“Well…there they go again!”
Top Veterans Benefits Administration (VBA) leadership is getting a jump on the ever-increasing backlog of claims filed by our nation’s veterans.
Their new-fangled game plan is to speed up the SYNCRONIZING VBA’s TRANSFORMATION rollout that ostensibly is designed to improve timeliness and quality of VA claims processing.
To that end, VBA has touted a lofty promise to eliminate the backlog of veterans’ claims in three years.
A backlogged claim is one that is pending over 125 days, so that does not include all claims in the adjudication pipeline. Therefore, anything in the pipeline under 125 days is not deemed to be backlogged and therefore not reflected in backlog data.
Backlogged claims are however, a subset of what VBA commonly refers to as inventory of total pending claims.
To the credit of the thousands of VA Regional Office (VARO) employees working to adjudicate the mountain of claims, in FY 2012, they whittled down the number of claims by 1 million while receiving more than 1.2 million adding to the total inventory as well as the backlog.
In October of 2009, VBA redefined a backlogged claim as one that was 180 days old to 125 days and started reflecting the new standard in the stats contained in the Monday Morning Workload Report (MMWR).
From October 2009 until the October 20, 2012, the pending over 125 days (backlog) went from 451,412 to 1,715,027 or a 380 percent increase. During the same period, total pending claims inventory (includes burial, appeals, education, and benefits not paid prior to death of the veteran with a pending claim) went from 1,256,117 to 2,576,188 or a 101 percent increase.
In fairness, all claims require varying amounts of time to adjudicate. But if VBA’s best effort to date is to complete 1 million claims in FY 2012, and in October 2012 there are 2.6 million total pending claims, it could take on average 2.6 years to adjudicate all existing claims — even if no additional claims were forthcoming.
VBA’s professed goal is to end the backlog of all claims greater than 125 days. However, as President Obama is wont to say, “The math doesn’t add up.” If VBA continues to process 1 million claims per annum while receiving an additional 1.2 million claims, it’s a safe bet that the backlog will continue to climb as it has over the last three years.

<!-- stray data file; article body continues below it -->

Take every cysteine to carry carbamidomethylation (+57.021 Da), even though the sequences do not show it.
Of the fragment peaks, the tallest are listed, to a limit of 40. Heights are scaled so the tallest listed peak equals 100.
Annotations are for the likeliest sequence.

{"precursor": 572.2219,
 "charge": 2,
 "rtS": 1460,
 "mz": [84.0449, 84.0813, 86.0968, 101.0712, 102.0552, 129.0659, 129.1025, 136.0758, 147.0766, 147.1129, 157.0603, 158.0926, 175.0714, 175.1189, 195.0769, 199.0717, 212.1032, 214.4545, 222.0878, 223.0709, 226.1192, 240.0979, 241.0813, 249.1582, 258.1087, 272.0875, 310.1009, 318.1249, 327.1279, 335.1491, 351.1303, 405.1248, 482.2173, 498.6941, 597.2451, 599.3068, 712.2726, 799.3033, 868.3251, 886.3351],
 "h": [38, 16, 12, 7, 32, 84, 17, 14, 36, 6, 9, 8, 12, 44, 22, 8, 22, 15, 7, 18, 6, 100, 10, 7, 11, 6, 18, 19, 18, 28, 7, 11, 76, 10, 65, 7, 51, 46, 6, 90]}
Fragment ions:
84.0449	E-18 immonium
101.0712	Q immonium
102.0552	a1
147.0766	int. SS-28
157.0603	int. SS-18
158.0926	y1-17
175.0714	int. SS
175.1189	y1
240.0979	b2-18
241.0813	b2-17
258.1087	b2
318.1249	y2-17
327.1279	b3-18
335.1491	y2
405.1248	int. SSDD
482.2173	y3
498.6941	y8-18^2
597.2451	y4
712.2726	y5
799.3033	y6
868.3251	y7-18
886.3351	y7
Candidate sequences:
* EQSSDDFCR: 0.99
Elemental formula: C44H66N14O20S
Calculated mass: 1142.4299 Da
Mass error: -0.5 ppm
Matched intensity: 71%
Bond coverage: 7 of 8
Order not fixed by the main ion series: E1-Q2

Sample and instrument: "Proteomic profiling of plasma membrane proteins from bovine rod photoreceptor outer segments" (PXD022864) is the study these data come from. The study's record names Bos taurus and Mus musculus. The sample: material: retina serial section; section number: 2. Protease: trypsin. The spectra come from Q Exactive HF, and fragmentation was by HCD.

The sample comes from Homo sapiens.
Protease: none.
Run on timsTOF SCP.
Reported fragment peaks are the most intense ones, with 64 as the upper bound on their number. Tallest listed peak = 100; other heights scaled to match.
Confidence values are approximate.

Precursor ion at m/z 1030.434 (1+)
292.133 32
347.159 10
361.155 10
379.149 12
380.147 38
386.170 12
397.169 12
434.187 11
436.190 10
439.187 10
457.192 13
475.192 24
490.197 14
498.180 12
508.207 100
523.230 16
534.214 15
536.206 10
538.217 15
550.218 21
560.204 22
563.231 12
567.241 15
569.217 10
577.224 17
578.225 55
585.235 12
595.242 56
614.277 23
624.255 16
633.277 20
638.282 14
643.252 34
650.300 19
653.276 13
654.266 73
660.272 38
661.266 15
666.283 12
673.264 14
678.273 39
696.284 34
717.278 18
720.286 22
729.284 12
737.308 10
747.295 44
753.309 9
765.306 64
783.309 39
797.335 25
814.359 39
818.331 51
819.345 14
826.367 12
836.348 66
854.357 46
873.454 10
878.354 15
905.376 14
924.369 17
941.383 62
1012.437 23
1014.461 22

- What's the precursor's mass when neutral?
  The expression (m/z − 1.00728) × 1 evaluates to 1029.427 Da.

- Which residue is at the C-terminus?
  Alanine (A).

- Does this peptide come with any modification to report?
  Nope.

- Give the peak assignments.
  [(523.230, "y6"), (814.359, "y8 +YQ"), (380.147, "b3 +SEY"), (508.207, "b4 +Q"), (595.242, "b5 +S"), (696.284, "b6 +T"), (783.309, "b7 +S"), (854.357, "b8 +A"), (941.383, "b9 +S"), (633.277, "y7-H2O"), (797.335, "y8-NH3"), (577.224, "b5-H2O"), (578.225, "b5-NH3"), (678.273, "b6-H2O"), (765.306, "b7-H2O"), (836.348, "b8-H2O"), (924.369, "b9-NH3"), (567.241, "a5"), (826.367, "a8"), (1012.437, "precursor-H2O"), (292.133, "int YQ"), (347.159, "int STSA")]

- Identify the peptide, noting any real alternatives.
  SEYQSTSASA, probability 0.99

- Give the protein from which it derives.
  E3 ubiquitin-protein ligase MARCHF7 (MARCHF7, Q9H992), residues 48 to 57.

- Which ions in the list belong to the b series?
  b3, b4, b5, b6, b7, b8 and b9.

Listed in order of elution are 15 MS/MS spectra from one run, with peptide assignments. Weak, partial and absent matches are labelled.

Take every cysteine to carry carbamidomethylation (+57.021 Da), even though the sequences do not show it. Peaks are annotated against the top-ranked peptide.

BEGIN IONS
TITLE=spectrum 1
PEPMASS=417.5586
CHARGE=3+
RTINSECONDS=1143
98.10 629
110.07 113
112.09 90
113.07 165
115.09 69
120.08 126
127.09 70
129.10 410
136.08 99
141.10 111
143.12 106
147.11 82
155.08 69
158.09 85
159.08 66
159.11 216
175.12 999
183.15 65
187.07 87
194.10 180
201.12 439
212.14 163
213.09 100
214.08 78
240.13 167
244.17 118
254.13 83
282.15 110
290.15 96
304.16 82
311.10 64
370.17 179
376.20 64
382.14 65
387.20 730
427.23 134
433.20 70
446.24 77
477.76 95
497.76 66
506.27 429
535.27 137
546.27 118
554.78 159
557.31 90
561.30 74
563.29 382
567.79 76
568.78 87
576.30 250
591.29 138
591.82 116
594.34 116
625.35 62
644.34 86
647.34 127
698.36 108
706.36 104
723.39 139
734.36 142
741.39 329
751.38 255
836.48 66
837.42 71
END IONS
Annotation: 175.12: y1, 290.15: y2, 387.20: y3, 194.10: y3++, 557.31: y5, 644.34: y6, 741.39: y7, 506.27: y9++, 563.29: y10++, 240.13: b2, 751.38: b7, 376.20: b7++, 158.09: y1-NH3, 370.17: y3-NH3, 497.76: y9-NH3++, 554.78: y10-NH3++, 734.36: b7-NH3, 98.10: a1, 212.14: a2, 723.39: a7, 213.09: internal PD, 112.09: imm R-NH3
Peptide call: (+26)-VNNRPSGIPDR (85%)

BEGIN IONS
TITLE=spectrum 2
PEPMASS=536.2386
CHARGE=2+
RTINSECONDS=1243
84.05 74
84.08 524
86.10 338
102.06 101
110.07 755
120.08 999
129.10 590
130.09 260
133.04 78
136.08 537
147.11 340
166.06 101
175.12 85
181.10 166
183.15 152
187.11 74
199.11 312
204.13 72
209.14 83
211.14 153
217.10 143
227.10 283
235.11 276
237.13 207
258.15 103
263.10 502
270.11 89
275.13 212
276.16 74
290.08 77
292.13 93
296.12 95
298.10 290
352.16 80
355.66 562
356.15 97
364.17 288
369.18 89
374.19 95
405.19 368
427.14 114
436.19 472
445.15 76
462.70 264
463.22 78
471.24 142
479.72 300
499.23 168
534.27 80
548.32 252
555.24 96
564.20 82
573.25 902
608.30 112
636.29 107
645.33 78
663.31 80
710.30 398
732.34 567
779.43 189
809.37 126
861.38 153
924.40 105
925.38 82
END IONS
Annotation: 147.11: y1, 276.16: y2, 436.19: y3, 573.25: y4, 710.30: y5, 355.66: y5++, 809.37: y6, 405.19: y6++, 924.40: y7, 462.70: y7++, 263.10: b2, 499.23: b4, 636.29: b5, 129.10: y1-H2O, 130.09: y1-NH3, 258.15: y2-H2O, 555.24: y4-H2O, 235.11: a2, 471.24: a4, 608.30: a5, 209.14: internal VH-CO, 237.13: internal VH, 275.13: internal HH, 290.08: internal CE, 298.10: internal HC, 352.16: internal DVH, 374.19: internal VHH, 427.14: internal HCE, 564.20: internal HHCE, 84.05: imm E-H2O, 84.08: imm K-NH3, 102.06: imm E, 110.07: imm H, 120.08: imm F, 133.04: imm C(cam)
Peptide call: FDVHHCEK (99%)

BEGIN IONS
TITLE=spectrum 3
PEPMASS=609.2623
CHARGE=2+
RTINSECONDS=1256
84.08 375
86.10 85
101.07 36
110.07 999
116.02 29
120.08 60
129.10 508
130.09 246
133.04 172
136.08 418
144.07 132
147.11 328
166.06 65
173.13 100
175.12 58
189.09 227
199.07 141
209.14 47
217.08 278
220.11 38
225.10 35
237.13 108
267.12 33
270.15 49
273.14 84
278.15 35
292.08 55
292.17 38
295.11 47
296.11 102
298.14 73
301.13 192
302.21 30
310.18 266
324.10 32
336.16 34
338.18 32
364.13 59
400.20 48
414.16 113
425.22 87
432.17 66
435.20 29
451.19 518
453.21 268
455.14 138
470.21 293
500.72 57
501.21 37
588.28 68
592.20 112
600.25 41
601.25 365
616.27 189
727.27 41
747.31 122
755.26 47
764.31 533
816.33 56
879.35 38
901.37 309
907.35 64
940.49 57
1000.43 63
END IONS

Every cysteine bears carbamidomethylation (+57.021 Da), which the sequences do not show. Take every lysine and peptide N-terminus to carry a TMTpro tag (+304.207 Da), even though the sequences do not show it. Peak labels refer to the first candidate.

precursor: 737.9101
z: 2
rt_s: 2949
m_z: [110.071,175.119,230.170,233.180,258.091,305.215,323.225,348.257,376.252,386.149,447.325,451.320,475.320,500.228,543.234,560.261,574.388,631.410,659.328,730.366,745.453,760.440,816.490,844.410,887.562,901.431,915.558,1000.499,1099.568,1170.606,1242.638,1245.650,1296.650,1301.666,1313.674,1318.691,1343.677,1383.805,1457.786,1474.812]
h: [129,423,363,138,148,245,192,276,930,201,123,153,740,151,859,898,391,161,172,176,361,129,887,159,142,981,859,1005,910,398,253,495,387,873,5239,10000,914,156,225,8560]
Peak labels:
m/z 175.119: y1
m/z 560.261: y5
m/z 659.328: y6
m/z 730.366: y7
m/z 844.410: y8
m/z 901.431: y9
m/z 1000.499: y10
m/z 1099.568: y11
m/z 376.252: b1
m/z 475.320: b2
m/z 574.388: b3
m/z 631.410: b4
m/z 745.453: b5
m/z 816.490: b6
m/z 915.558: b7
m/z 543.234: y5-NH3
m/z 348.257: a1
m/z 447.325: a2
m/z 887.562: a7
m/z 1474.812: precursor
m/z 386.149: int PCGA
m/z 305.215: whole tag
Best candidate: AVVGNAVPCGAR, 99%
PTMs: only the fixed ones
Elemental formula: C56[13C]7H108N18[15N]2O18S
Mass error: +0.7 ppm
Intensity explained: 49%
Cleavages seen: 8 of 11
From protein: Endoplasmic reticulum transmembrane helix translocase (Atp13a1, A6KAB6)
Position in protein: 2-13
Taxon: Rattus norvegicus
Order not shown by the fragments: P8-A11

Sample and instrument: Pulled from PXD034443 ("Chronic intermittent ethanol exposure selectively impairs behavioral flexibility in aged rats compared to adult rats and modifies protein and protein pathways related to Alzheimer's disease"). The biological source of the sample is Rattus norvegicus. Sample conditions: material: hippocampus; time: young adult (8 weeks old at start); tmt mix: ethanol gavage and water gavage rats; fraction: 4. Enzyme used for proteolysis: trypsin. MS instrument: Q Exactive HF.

Since the backlog of claims greater than 125 days over the last three years has risen a whopping a 380 percent, it would appear that it is a physical impossibility, no matter how hard the VARO employees work, to end the backlog by the aforementioned promise of 2015.
However, in order to solve this mathematical conundrum, the VA Central Office czars and czarinas have not only decided to radically shuffle VBA’s workload and adjudication priorities among the 57 Regional Offices, but also expedite the rollout of the transformation!
To accelerate VBA’s transformation “makeover” presents the entire VBA enterprise with significant hoops and hurdles to negotiate with dubious short-term outcomes to clear the backlog.
Based on the VBA Under Secretary’s “transformation” power point plan, the transition is fraught with assumptions and complex adjustments that would be a stretch to implement by EOY 2013, much less December 2012.
Who’s kidding whom?
Why the sudden rush to rollout the “transformation” that will be disruptive and in all likelihood produce minimal improvements?
No offense intended, but based on available data and past performance, what leads VBA leadership to this conclusion?
Unfortunately, this notion challenges credulity.
To determine if this organizational shake-up has a legitimate prospect of succeeding, an obligatory inspection of the administration’s workload statistics is necessary. Even a “quick and dirty” assessment of the claims backlog and timeliness data reveals that the “transformation” will be required to overcome fundamental workload considerations not addressed in the “transformation” plan.